Pedes­trian deaths plague Toronto

Mayor Tory joins cities across North Amer­ica and in Europe in adopt­ing Vi­sion Zero

Bayview Post - - News - KAREN STINTZ

There is no ques­tion that Toronto is one of the safest cities in North Amer­ica. Yet, more than 500 pedes­tri­ans were struck by ve­hi­cles, and 43 were killed as a re­sult of be­ing hit by a car last year, a 15 per cent in­crease. All of th­ese in­ci­dents were pre­ventable.

In re­sponse, Toronto joined cities across North Amer­ica and Europe and adopted Vi­sion Zero to elim­i­nate pedes­trian deaths across the city in five years.

Vi­sion Zero is a strat­egy that started in Swe­den in 1997. The core prin­ci­ple of the strat­egy is that noth­ing is more im­por­tant than the health and safety of users of the trans­porta­tion net­work.

To achieve the ob­jec­tive, the trans­porta­tion sys­tem of a city or re­gion should be de­signed to en­sure the safety of the in­di­vid­u­als who use the sys­tem, even if the trade-off is con­ve­nience or speed. To that end, the road net­works in Swe­den have been de­signed with turn­ing cir­cles, which re­quire cars to slow down, and sep­a­ra­tion of road space for cy­clists and pedes­tri­ans. From 1997 to 2011, fa­tal­i­ties across the coun­try re­duced from 541 to 314 for driv­ers, cy­clists and pedes­tri­ans.

In Toronto, Vi­sion Zero is fo­cused on re­duc­ing pedes­trian, cy­clist and mo­tor­cy­clist fa­tal­i­ties. Based on data from Toronto Po­lice Ser­vice (TPS), the city has been able to iden­tify the most dan­ger­ous in­ter­sec­tions and de­signed a strat­egy specif­i­cally for those lo­ca­tions.

Gen­er­ally, the in­ter­sec­tions where pedes­tri­ans are more likely to be struck are on the main ar­ter­ies, and the ma­jor­ity of those killed are se­niors. In­clement weather was not a fac­tor in the data col­lected by TPS.

Mayor Tory set a tar­get of re­duc­ing pedes­trian fa­tal­i­ties by 20 per cent but then set a more am­bi­tious goal of zero deaths.

I would ex­pect most would agree with that goal. How­ever, achiev­ing that goal would re­quire a major reengi­neer­ing of our road net­works and a se­ri­ous re­con­sid­er­a­tion of how we drive our cars across town.

It is not rea­son­able to ex­pect that all major in­ter­sec­tions will be­come turn­ing cir­cles and bikes will be com­pletely sep­a­rated from cars. It is dif­fi­cult to com­pletely re­design the road net­work in a built-up city.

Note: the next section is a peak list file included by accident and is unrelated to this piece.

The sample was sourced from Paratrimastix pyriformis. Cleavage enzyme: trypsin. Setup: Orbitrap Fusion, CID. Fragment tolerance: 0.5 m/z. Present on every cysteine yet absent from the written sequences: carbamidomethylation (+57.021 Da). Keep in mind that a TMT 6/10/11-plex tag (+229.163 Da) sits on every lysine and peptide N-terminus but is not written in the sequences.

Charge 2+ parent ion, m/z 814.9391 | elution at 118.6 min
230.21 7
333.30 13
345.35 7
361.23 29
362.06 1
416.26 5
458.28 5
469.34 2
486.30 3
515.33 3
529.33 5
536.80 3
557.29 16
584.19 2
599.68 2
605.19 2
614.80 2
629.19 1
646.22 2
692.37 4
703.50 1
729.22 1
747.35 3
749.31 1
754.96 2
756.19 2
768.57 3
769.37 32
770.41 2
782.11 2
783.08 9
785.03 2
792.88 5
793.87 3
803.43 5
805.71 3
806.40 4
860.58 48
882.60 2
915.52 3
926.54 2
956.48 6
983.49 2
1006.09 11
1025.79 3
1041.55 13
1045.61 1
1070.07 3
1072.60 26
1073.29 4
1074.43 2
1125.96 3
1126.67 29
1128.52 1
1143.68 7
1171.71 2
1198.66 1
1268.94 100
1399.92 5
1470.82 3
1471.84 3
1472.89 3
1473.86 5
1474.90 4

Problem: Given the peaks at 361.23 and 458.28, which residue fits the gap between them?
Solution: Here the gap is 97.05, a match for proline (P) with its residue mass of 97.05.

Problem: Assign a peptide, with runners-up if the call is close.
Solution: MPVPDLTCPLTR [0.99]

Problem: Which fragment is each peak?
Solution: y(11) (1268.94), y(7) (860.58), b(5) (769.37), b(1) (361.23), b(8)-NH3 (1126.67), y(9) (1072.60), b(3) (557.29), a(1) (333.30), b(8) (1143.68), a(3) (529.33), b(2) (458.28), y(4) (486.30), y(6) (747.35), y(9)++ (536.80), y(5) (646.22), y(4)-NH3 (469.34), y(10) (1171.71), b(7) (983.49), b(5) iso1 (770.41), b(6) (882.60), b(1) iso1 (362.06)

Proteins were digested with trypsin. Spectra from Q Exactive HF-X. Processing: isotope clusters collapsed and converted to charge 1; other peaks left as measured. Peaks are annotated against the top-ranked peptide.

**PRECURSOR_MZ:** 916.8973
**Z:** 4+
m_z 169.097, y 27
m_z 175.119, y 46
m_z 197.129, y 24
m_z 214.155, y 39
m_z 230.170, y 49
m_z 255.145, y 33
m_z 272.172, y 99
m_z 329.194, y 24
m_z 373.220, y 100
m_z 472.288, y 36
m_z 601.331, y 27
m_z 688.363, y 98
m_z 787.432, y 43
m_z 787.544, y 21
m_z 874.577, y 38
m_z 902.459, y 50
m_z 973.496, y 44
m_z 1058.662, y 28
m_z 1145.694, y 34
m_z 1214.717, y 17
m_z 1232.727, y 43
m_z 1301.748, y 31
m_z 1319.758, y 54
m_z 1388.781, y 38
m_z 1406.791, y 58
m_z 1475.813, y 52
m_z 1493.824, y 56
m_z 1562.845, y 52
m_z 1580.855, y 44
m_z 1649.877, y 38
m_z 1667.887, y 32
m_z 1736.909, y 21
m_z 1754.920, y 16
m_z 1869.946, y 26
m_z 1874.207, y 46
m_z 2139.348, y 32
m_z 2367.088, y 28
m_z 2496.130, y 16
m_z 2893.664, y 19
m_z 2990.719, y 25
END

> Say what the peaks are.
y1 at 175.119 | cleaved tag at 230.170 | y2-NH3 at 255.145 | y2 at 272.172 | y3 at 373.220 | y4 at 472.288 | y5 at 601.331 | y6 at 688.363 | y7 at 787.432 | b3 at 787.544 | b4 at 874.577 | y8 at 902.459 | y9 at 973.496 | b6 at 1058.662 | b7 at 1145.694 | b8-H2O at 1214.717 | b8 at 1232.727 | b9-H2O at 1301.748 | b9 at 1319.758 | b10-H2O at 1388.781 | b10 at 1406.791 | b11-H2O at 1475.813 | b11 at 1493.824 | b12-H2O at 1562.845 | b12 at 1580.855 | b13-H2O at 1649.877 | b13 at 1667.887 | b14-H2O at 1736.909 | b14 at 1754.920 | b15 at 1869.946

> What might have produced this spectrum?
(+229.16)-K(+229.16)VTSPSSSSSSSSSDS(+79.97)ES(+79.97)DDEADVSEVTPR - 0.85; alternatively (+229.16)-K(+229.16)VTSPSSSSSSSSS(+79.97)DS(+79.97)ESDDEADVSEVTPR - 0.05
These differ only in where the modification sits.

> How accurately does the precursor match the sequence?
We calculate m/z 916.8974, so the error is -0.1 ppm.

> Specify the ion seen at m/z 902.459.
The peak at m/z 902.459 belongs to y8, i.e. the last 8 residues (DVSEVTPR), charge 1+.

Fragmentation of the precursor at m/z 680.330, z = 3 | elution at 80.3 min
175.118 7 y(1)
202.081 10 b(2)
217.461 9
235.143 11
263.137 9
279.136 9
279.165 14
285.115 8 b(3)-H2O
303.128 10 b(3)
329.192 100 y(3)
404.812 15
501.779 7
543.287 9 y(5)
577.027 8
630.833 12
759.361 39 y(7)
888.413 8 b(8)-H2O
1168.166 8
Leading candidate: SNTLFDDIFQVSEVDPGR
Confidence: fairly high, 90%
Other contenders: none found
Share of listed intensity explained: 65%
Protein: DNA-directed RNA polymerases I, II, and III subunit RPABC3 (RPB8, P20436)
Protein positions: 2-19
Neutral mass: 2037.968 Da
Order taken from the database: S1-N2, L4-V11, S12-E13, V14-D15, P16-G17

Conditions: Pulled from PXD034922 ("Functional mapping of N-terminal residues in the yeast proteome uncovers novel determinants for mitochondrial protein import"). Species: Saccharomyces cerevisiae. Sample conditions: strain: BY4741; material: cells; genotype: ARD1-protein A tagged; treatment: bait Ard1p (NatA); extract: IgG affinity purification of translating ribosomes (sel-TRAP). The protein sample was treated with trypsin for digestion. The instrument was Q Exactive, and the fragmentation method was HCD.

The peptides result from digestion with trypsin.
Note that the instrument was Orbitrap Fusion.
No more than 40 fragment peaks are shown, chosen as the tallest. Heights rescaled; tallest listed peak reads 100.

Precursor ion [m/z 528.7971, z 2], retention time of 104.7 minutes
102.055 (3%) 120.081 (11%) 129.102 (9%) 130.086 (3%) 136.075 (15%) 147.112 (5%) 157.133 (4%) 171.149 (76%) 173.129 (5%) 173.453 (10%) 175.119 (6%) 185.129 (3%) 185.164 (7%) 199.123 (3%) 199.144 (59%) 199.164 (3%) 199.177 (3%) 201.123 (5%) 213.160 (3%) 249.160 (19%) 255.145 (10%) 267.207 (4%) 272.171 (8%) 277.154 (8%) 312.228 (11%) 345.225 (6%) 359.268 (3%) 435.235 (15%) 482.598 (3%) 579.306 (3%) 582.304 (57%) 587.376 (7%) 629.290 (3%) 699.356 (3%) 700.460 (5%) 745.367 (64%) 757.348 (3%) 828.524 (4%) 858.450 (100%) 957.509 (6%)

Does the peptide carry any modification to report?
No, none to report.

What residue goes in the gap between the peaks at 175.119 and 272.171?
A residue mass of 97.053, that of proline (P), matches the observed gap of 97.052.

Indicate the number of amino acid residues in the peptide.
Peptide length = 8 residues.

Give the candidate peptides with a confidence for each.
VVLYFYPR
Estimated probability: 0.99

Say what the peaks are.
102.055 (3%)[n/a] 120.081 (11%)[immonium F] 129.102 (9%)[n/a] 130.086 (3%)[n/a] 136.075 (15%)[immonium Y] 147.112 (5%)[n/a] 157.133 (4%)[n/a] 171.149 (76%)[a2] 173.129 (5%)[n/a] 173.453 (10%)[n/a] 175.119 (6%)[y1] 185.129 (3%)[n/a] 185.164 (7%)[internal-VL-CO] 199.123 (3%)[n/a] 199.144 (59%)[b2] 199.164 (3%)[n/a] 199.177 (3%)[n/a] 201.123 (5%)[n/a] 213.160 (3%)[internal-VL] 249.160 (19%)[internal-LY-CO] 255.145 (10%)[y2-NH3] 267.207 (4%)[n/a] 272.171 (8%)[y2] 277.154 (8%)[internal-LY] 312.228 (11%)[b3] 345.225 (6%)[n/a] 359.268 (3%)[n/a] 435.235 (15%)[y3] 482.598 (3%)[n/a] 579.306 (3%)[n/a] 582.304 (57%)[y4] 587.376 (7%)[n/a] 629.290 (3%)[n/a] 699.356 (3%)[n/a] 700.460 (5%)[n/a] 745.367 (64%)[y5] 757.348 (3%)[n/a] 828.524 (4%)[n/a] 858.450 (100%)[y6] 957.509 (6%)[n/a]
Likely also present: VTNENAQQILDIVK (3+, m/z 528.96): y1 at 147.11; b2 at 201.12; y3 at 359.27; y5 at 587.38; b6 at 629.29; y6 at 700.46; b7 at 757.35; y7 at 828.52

A key fac­tor in pedes­trian fa­tal­i­ties is the speed of the ve­hi­cle. The chances of a pedes­trian fa­tal­ity in­crease ex­po­nen­tially when a pedes­trian is struck by a car trav­el­ling faster than 30 kilo­me­tres per hour. The city pol­icy states that any road with a speed limit of 30 kilo­me­tres re­quires speed bumps, and speed bumps are not rea­son­able on many roads.

Given th­ese lim­i­ta­tions, the city’s ap­proach is to tar­get spe­cific in­ter­sec­tions and im­ple­ment mea­sures de­signed to slow down traf­fic, im­prove in­fra­struc­ture and in­crease aware­ness.

The in­ter­ven­tions will in­clude bet­ter lights, longer cross­ing sig­nals and bet­ter en­force­ment.

Watch Your Speed signs will alert driv­ers to how fast they are go­ing, and many neigh­bour­hoods across the city have put up lawn signs re­mind­ing driv­ers to drive care­fully through the streets.

The ap­proach seems to be work­ing.

In June of this year, pedes­trian fa­tal­i­ties were half of what they were the pre­vi­ous year, but that is still no rea­son to cel­e­brate. One of the vic­tims was a five-year old boy.

Let’s hope Mayor Tory will achieve his goal. That would be good news for ev­ery­body. Karen Stintz is a for­mer city coun­cil­lor, elected in 2003, and was a chair of the TTC. She lives in Ward 16 with her fam­ily.

A pedes­trian was struck by a car at Yonge and Eglin­ton this past Septem­ber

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